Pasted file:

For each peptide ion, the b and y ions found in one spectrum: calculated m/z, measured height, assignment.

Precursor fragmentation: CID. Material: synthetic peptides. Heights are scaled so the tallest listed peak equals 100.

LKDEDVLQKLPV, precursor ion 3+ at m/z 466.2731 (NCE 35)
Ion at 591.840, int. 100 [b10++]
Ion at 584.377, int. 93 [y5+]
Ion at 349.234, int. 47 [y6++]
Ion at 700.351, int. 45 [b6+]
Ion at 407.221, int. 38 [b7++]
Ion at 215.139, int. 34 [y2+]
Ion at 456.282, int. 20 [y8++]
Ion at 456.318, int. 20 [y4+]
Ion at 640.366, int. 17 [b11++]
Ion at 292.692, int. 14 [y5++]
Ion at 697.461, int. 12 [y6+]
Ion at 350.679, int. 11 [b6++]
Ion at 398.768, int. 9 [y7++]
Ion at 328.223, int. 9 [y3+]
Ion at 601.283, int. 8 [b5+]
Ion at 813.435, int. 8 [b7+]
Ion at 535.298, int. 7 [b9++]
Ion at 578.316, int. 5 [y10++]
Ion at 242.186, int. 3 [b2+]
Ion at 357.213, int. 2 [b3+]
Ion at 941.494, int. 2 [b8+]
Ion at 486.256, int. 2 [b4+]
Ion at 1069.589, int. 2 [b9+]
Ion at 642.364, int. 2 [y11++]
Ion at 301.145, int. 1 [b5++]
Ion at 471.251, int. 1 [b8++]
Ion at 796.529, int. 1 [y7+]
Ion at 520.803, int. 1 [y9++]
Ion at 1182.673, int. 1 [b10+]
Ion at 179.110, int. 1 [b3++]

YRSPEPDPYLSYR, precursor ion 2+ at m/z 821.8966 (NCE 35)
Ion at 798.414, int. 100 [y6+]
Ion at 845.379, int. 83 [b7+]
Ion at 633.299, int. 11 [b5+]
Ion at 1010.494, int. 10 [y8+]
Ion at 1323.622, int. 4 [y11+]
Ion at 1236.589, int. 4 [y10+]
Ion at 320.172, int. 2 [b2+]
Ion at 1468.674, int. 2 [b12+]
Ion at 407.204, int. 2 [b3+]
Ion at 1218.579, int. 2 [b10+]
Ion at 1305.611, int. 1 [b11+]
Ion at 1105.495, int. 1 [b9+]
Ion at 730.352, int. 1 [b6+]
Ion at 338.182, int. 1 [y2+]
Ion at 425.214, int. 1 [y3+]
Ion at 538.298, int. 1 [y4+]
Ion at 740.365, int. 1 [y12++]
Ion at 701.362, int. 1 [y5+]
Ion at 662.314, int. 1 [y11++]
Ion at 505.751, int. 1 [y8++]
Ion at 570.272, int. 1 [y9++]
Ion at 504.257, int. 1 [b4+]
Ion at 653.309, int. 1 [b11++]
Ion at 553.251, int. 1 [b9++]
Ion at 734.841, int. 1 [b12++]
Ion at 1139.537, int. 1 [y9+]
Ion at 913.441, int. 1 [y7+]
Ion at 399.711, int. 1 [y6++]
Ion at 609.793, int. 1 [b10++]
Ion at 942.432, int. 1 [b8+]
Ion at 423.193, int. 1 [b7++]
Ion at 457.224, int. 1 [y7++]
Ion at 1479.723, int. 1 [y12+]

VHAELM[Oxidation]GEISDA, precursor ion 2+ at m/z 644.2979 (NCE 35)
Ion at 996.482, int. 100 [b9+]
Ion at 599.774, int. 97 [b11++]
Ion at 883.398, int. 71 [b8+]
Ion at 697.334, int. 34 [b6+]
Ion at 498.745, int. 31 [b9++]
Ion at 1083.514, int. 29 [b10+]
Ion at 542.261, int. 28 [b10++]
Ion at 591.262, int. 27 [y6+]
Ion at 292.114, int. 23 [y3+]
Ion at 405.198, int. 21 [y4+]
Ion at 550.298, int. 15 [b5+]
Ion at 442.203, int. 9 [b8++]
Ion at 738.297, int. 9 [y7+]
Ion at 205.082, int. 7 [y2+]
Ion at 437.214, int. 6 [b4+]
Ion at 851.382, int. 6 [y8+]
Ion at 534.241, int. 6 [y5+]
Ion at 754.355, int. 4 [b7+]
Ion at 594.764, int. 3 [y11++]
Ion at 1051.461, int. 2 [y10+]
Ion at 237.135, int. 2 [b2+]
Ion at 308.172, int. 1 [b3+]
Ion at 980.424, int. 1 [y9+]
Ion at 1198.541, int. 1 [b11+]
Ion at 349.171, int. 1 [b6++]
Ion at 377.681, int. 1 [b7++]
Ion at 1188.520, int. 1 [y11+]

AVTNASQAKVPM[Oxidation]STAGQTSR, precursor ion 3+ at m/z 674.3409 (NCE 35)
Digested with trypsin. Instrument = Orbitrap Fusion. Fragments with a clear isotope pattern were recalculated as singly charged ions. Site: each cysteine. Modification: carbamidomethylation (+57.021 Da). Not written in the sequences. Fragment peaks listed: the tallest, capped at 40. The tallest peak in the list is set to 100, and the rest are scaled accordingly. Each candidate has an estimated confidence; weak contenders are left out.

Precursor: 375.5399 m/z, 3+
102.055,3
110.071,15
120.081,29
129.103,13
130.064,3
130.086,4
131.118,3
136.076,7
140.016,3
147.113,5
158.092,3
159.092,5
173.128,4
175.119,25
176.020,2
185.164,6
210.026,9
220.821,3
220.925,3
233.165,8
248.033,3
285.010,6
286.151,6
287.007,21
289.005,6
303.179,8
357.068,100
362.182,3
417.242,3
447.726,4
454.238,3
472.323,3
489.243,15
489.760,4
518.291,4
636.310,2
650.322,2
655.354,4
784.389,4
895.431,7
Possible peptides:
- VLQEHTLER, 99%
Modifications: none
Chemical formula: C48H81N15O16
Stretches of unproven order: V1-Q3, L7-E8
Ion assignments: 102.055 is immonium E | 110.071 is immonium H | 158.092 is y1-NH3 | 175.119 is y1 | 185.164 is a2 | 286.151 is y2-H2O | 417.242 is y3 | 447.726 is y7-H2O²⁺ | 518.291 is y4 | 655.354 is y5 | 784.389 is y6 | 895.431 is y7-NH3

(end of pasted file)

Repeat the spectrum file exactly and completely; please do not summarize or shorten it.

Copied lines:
For each peptide ion, the b and y ions found in one spectrum: calculated m/z, measured height, assignment.

Precursor fragmentation: CID. Material: synthetic peptides. Heights are scaled so the tallest listed peak equals 100.

LKDEDVLQKLPV, precursor ion 3+ at m/z 466.2731 (NCE 35)
Ion at 591.840, int. 100 [b10++]
Ion at 584.377, int. 93 [y5+]
Ion at 349.234, int. 47 [y6++]
Ion at 700.351, int. 45 [b6+]
Ion at 407.221, int. 38 [b7++]
Ion at 215.139, int. 34 [y2+]
Ion at 456.282, int. 20 [y8++]
Ion at 456.318, int. 20 [y4+]
Ion at 640.366, int. 17 [b11++]
Ion at 292.692, int. 14 [y5++]
Ion at 697.461, int. 12 [y6+]
Ion at 350.679, int. 11 [b6++]
Ion at 398.768, int. 9 [y7++]
Ion at 328.223, int. 9 [y3+]
Ion at 601.283, int. 8 [b5+]
Ion at 813.435, int. 8 [b7+]
Ion at 535.298, int. 7 [b9++]
Ion at 578.316, int. 5 [y10++]
Ion at 242.186, int. 3 [b2+]
Ion at 357.213, int. 2 [b3+]
Ion at 941.494, int. 2 [b8+]
Ion at 486.256, int. 2 [b4+]
Ion at 1069.589, int. 2 [b9+]
Ion at 642.364, int. 2 [y11++]
Ion at 301.145, int. 1 [b5++]
Ion at 471.251, int. 1 [b8++]
Ion at 796.529, int. 1 [y7+]
Ion at 520.803, int. 1 [y9++]
Ion at 1182.673, int. 1 [b10+]
Ion at 179.110, int. 1 [b3++]

YRSPEPDPYLSYR, precursor ion 2+ at m/z 821.8966 (NCE 35)
Ion at 798.414, int. 100 [y6+]
Ion at 845.379, int. 83 [b7+]
Ion at 633.299, int. 11 [b5+]
Ion at 1010.494, int. 10 [y8+]
Ion at 1323.622, int. 4 [y11+]
Ion at 1236.589, int. 4 [y10+]
Ion at 320.172, int. 2 [b2+]
Ion at 1468.674, int. 2 [b12+]
Ion at 407.204, int. 2 [b3+]
Ion at 1218.579, int. 2 [b10+]
Ion at 1305.611, int. 1 [b11+]
Ion at 1105.495, int. 1 [b9+]
Ion at 730.352, int. 1 [b6+]
Ion at 338.182, int. 1 [y2+]
Ion at 425.214, int. 1 [y3+]
Ion at 538.298, int. 1 [y4+]
Ion at 740.365, int. 1 [y12++]
Ion at 701.362, int. 1 [y5+]
Ion at 662.314, int. 1 [y11++]
Ion at 505.751, int. 1 [y8++]
Ion at 570.272, int. 1 [y9++]
Ion at 504.257, int. 1 [b4+]
Ion at 653.309, int. 1 [b11++]
Ion at 553.251, int. 1 [b9++]
Ion at 734.841, int. 1 [b12++]
Ion at 1139.537, int. 1 [y9+]
Ion at 913.441, int. 1 [y7+]
Ion at 399.711, int. 1 [y6++]
Ion at 609.793, int. 1 [b10++]
Ion at 942.432, int. 1 [b8+]
Ion at 423.193, int. 1 [b7++]
Ion at 457.224, int. 1 [y7++]
Ion at 1479.723, int. 1 [y12+]

VHAELM[Oxidation]GEISDA, precursor ion 2+ at m/z 644.2979 (NCE 35)
Ion at 996.482, int. 100 [b9+]
Ion at 599.774, int. 97 [b11++]
Ion at 883.398, int. 71 [b8+]
Ion at 697.334, int. 34 [b6+]
Ion at 498.745, int. 31 [b9++]
Ion at 1083.514, int. 29 [b10+]
Ion at 542.261, int. 28 [b10++]
Ion at 591.262, int. 27 [y6+]
Ion at 292.114, int. 23 [y3+]
Ion at 405.198, int. 21 [y4+]
Ion at 550.298, int. 15 [b5+]
Ion at 442.203, int. 9 [b8++]
Ion at 738.297, int. 9 [y7+]
Ion at 205.082, int. 7 [y2+]
Ion at 437.214, int. 6 [b4+]
Ion at 851.382, int. 6 [y8+]
Ion at 534.241, int. 6 [y5+]
Ion at 754.355, int. 4 [b7+]
Ion at 594.764, int. 3 [y11++]
Ion at 1051.461, int. 2 [y10+]
Ion at 237.135, int. 2 [b2+]
Ion at 308.172, int. 1 [b3+]
Ion at 980.424, int. 1 [y9+]
Ion at 1198.541, int. 1 [b11+]
Ion at 349.171, int. 1 [b6++]
Ion at 377.681, int. 1 [b7++]
Ion at 1188.520, int. 1 [y11+]

AVTNASQAKVPM[Oxidation]STAGQTSR, precursor ion 3+ at m/z 674.3409 (NCE 35)
Digested with trypsin. Instrument = Orbitrap Fusion. Fragments with a clear isotope pattern were recalculated as singly charged ions. Site: each cysteine. Modification: carbamidomethylation (+57.021 Da). Not written in the sequences. Fragment peaks listed: the tallest, capped at 40. The tallest peak in the list is set to 100, and the rest are scaled accordingly. Each candidate has an estimated confidence; weak contenders are left out.

Precursor: 375.5399 m/z, 3+
102.055,3
110.071,15
120.081,29
129.103,13
130.064,3
130.086,4
131.118,3
136.076,7
140.016,3
147.113,5
158.092,3
159.092,5
173.128,4
175.119,25
176.020,2
185.164,6
210.026,9
220.821,3
220.925,3
233.165,8
248.033,3
285.010,6
286.151,6
287.007,21
289.005,6
303.179,8
357.068,100
362.182,3
417.242,3
447.726,4
454.238,3
472.323,3
489.243,15
489.760,4
518.291,4
636.310,2
650.322,2
655.354,4
784.389,4
895.431,7
Possible peptides:
- VLQEHTLER, 99%
Modifications: none
Chemical formula: C48H81N15O16
Stretches of unproven order: V1-Q3, L7-E8
Ion assignments: 102.055 is immonium E | 110.071 is immonium H | 158.092 is y1-NH3 | 175.119 is y1 | 185.164 is a2 | 286.151 is y2-H2O | 417.242 is y3 | 447.726 is y7-H2O²⁺ | 518.291 is y4 | 655.354 is y5 | 784.389 is y6 | 895.431 is y7-NH3